> considering other people's view points giving them a chance to
> participate and drive development, and he knows he makes mistakes and
> listens to others, which is one of the reasons why we stand by him.

Unfortunately I don't think this will factor into David's decision regarding
Roles and Groups being one and the same. David is very convinced about his
approach.  Let me point out he is very polite but just very stubborn :).  I
like him
a lot though so I keep trying to understand his view points.

But at some point I'm going to have to stop because it's consuming too much

Bottom line, there is nothing personnal about it.

+1 not at all.  Actually our discussions are fun and we laugh about the
We're still having fun and that's the indicator that there is no issue at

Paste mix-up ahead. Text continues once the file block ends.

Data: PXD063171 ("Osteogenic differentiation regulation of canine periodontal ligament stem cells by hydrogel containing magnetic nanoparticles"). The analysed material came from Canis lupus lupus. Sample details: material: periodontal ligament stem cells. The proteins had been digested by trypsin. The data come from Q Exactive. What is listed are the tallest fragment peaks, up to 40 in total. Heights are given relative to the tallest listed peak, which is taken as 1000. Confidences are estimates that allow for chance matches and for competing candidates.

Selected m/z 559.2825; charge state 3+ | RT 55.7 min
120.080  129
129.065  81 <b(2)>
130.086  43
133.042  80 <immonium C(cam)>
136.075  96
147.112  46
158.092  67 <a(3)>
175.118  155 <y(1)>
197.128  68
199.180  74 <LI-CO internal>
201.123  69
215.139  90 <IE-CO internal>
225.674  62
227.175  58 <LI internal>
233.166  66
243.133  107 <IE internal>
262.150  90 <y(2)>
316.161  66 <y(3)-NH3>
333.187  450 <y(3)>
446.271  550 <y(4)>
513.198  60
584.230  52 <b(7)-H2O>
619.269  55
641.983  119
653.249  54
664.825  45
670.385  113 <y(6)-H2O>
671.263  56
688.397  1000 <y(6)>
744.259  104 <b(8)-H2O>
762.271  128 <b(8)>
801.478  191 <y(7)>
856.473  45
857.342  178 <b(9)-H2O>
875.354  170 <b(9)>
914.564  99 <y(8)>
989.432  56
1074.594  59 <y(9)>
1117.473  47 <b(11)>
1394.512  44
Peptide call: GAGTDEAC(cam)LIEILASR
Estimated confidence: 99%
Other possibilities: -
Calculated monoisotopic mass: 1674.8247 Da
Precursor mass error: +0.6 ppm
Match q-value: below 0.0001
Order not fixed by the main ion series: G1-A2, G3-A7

all. Well besides
the fact that we're all bound by time.

It's just that we have
> an agenda, which is pretty heavy, and we need to keep some focus. I'm
> afraid that losing time discussing on the very basis of Tsec just make
> Alex losing a lot of time, and this harms the whole project. This is
> pretty much more a priority issue...

Yes as you know I could not help a couple of you guys because of the time
lost just debating
the same things back and fourth.

At this point we need some feedback from others to help us get out of this
deadlock.  David
promised to just discuss the problem within my threads on the topic in clear
language not
intended to be a specification without being biased by the NIST paper.
We're just going to
discuss the problem and the entities that exists to manage authorization
policy today using
the IT vernacular.

I will keep looking at his branch while we (off line) review the NIST paper
together paragraph by
paragraph to settle our misaligned interpretations. I think this is the best
I can do at this point.

Input from you and others will also help us.  What people's thoughts
regarding Roles and